Preservation of Complex Obs data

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I believe the consensus in healthcare is that medical data should always be preserved with records of corrections (except via some government established procedure if there is ever a valid requirement to purge data). Generally, I believe the policy is to preserve data, not to “clean up hard drive space”.

Currently, some types of observations like attached images (technically considered “Complex Obs”) can be deleted from the file system when the database Observation is voided. I have done some research on JIRA and see this specific issue has gone through some changes over the years. There appears to have been some fluctuation within the community between one approach (saving the files) and the other (deleting them). I’d like to hear what the community needs and policy are, to meet the needs of users and patients, and not just what an individual dev or group believes is “right” from their point of view. I’d appreciate any feedback, existing policies or case studies to direct future work in this area. Being that I’m primarily acquainted with the dev community, I’d like to invite comments from @AdvisoryCouncil , @janflowers , @dkayiwa , @wyclif , @mksd , and @mogoodrich .

I have described the current issue I am seeing here on a previous bug case that appears to have the same symptom for anyone technically inclined to read more: https://issues.openmrs.org/browse/LUI-135?focusedCommentId=259299&page=com.atlassian.jira.plugin.system.issuetabpanels:comment-tabpanel#comment-259299

Thanks all, Ken Long @long27km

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@lober @akanter @paul @burke Thought you all might be interested in thinking through this question.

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I think the underlying issue is regulatory requirements, which are complex, rather than preferences. Always good to look at regulations and decide if they have value, rather than simply rejecting them because they are from a different jurisdiction and compliance is not mandated.

Here’s a fairly random link which conveys the complexity of records retention in the US - different periods based on record type, federal guidelines, state law, and age of patient, to name a few.

While the EMR is not the only element of a medical record, increasingly it contains information which is not found elsewhere (ie., only an electronic copy exists). So, depending on the setting, it should not really be an issue of a preference to preserve changes or clean up the database - it should be an issue of regulatory compliance.

Beyond regulation, I think it is also sound practice to be able to reconstruct the record, including deleted items, whether through an ever-growing database of data which includes data “marked as deleted”, or whether through an ever-growing and archived audit log.

Thanks for the thinking around this, Ken.

Generally, our early designs focused upon never “deleting” data per se… instead, voiding data simply removes it from the user experience, but doesn’t physically delete it from the database.

My instinct is that if complex obs are deleted with a void, then that is an oversight that should be remedied.

@burke: thoughts? :slight_smile:

I also believe that we should preserve this data. And it looks like the direction code comments like this are driving towards: https://github.com/openmrs/openmrs-core/blob/master/api/src/main/java/org/openmrs/api/ObsService.java#L169-L171

I see that there’s some discussion on the JIRA ticket that we should create a global property that allows for configuration to either keep or delete voided complex obs files. I think that OpenMRS specifically here should take the stance with our products of “do no harm”, and not necessarily allow the deletion of data with our products used directly from our codebase. They certainly could modify their code to do so, but would like to make it more of a hurdle for someone to do that than just a configuration difference. @burke @paul @dkayiwa how do you feel about that?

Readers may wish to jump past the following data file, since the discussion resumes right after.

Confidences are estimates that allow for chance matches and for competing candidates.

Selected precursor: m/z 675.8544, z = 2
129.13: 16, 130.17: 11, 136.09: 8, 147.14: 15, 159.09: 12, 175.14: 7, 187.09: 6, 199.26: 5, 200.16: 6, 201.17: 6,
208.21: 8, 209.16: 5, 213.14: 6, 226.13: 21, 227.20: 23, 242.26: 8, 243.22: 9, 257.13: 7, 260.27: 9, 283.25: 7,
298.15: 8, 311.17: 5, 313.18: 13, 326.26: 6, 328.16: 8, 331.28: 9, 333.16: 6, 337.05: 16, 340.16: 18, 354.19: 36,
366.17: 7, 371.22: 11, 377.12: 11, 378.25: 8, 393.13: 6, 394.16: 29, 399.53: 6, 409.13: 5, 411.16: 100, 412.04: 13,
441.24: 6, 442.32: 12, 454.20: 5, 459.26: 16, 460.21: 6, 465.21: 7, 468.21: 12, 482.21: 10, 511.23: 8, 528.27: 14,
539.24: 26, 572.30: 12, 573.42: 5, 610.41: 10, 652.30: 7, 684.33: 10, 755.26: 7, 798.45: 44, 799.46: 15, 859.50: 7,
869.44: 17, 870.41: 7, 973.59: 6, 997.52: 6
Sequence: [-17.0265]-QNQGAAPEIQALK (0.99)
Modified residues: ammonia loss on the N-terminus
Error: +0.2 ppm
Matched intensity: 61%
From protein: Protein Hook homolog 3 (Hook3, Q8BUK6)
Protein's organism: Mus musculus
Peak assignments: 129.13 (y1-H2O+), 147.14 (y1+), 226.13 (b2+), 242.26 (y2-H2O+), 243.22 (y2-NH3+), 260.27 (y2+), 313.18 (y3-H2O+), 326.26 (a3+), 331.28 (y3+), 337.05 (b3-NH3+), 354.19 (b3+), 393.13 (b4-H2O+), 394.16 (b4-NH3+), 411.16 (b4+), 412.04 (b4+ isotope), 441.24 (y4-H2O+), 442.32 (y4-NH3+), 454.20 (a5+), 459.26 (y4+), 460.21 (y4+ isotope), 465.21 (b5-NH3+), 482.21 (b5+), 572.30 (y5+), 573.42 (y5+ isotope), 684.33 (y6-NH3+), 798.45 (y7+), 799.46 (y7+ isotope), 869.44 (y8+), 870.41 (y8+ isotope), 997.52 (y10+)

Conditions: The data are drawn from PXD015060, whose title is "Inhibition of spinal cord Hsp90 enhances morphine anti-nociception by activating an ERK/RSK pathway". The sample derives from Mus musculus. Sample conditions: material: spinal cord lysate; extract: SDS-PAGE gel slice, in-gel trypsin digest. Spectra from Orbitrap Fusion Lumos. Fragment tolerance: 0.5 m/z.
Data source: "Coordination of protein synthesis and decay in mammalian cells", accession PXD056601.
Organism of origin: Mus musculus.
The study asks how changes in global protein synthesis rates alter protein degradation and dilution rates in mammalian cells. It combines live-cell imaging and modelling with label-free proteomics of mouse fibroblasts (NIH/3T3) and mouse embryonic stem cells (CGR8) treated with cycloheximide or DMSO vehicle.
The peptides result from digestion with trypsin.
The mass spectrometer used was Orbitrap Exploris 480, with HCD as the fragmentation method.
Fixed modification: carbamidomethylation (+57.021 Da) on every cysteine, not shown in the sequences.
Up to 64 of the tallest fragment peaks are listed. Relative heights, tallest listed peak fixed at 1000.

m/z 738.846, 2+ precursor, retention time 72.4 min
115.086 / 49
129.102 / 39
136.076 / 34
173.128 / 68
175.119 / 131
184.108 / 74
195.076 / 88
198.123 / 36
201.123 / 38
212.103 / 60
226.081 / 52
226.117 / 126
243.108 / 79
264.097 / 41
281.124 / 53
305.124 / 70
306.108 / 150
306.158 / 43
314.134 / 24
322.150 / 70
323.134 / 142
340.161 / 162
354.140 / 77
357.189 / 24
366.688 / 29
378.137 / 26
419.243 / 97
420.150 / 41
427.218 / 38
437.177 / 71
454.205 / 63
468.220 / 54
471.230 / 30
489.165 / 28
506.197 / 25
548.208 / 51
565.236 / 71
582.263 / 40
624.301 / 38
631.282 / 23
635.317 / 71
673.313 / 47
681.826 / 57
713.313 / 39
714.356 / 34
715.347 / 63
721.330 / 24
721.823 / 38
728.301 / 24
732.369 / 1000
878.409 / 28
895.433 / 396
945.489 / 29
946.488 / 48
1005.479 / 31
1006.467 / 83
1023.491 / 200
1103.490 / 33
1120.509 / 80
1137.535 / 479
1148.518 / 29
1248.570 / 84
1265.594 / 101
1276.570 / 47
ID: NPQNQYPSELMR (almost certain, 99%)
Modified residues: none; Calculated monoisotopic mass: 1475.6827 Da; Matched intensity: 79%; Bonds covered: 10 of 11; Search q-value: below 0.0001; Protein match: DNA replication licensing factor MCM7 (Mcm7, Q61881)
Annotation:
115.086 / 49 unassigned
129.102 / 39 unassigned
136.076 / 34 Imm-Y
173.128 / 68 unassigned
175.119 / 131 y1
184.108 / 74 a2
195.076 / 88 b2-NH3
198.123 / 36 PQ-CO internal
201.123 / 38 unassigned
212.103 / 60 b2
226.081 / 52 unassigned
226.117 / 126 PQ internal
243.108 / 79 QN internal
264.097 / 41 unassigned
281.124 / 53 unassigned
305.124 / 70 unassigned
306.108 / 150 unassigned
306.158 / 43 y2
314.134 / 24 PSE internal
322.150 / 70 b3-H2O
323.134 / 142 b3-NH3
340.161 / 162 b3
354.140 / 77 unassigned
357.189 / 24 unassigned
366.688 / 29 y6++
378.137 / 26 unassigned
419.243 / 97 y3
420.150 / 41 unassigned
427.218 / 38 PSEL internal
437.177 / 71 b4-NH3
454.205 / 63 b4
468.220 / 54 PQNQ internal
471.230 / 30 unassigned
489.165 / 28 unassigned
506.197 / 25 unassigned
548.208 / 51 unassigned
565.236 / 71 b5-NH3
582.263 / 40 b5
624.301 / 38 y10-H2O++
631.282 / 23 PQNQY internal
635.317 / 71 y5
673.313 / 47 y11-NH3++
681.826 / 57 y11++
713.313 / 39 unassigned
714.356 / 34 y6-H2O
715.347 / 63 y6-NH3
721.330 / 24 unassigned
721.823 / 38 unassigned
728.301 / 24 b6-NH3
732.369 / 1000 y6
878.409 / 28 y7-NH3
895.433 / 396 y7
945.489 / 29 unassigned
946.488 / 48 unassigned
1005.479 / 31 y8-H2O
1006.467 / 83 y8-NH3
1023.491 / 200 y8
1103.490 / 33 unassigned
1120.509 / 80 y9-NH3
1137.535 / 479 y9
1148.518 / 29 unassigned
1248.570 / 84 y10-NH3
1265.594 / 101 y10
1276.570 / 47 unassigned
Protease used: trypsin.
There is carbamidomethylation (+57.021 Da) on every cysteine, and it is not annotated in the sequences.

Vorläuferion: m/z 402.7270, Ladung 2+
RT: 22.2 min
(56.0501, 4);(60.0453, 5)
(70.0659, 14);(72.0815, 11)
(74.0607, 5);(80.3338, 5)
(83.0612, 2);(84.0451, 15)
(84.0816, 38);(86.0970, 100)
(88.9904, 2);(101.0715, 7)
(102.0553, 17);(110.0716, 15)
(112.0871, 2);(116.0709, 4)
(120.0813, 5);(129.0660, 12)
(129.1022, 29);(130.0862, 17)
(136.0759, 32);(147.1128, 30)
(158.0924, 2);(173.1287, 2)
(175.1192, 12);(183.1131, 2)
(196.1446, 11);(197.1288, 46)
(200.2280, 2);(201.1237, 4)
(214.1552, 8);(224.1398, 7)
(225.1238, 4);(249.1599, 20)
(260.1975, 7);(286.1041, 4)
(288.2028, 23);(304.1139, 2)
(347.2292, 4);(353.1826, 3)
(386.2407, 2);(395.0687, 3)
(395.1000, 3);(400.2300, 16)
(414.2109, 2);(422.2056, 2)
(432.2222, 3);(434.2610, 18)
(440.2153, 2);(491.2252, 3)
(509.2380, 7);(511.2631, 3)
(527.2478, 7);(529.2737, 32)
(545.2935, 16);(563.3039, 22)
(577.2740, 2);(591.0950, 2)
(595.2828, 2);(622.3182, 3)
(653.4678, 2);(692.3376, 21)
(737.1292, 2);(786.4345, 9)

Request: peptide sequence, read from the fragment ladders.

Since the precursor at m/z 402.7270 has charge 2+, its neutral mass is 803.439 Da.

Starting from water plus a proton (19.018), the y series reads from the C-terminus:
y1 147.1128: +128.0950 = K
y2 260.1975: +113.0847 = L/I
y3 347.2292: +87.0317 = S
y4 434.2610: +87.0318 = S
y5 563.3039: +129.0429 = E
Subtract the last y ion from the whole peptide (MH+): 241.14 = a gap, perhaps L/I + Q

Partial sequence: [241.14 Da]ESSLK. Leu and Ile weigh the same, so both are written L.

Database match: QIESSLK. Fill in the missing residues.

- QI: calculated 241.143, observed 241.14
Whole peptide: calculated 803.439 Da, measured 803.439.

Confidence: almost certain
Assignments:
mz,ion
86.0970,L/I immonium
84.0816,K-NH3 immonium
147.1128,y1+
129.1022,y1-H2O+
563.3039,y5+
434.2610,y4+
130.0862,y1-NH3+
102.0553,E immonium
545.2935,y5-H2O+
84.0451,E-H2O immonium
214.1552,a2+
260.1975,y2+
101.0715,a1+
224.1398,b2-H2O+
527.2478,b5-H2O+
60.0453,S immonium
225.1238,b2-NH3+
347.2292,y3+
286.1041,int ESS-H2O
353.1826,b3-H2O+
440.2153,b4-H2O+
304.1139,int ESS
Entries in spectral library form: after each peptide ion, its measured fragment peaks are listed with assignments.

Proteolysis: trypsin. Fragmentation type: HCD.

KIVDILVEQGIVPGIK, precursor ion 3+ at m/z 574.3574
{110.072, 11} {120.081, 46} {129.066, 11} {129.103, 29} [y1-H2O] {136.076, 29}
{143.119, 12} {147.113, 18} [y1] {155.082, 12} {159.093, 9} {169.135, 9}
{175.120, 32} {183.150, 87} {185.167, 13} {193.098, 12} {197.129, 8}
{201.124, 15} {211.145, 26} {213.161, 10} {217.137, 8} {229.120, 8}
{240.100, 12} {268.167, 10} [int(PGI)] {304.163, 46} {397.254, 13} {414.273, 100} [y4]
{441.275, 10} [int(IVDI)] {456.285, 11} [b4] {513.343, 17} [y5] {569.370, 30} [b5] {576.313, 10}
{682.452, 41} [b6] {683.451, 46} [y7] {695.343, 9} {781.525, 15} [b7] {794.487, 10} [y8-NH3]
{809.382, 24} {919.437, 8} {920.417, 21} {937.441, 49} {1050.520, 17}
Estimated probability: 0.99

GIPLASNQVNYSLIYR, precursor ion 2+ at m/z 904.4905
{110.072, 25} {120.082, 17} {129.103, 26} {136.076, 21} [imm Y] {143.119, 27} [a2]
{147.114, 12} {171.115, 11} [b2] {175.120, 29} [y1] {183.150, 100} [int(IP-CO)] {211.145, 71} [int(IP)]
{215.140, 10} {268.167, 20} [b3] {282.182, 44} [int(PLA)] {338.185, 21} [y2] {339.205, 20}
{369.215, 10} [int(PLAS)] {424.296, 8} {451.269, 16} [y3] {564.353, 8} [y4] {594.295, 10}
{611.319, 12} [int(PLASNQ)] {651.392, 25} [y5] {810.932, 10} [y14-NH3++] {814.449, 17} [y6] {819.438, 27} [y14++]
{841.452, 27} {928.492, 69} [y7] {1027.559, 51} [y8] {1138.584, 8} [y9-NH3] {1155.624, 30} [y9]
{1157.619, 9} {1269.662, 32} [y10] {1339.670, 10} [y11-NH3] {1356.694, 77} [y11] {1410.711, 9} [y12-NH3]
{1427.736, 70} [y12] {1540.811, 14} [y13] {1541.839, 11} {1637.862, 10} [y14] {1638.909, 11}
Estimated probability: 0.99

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I have no objection to that.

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Fetching an obs is a reading process, and thereby should not make the obs dirty. Likewise fetching a complex obs should not make that obs dirty.

However fetching a complex obs triggers the usage of a setter (Obs#setComplexData(ComplexData)), see for example here (all complex data handlers end up doing that) that dirties the obs.

I believe that this is a design flaw and there might be unwanted side effects. @long27km, do you remember the one that you had stumbled upon a while back? What was the exact chain of events?

@mksd I first noticed this behavior when working on converting the Drawing module to use SVG. Even though there is code for immediately loading ComplexData (https://issues.openmrs.org/browse/TRUNK-5198) in the ObsService (which in my opinion should be lazy loaded in the Obs class getObs() itself), when using HFE FormSessionContext.getExistingObs(), I was seeing the data member was still null and started calling the ObsService#getObs(Integer) (How this happens via Spring/Hibernate ORM, in relation to Encounter#setObs() obs loading, might also be worth documenting in the Encounter class? @wyclif Maybe you’d be able to explain it clearly given you’re work with Annotations there).

I later started setting the previous observation on updated observations, and I began to see the file was being deleted and corresponding FileNotFoundExceptions when viewing encounters and attachments. This is due to both having a previous complex observation and loading the data via Handler (which currently, must call setComplexData() to set the ComplexData member). This causes the code path at ObsServiceImpl#saveObs(Obs, String) to take the branch that calls ObsServiceImpl#saveExistingObs(Obs, String), which in turn calls ObsServiceImpl#voidExistingObs(Obs, String, Obs) where this code actually deletes the file.

if (newObs.hasPreviousVersion() && newObs.getPreviousVersion().isComplex()) {
	File previousFile = AbstractHandler.getComplexDataFile(obs);
	previousFile.delete();
}

In the HFE code path for Edit encounter that calls the Drawing SubmissionElement, even when no change has been made and no new file needs to be written, there is code that leads to this code path and deleting the file! (It actually REQUIRED creating a new obs/file to workaround the deletion causing an unnecessary disk write!) This is actually a result of logic in core and not really a HFE specific issue. Loading the data to show the user, marks the obs dirty, which tells core that the file has been updated and needs to be rewritten, even though it was only viewed.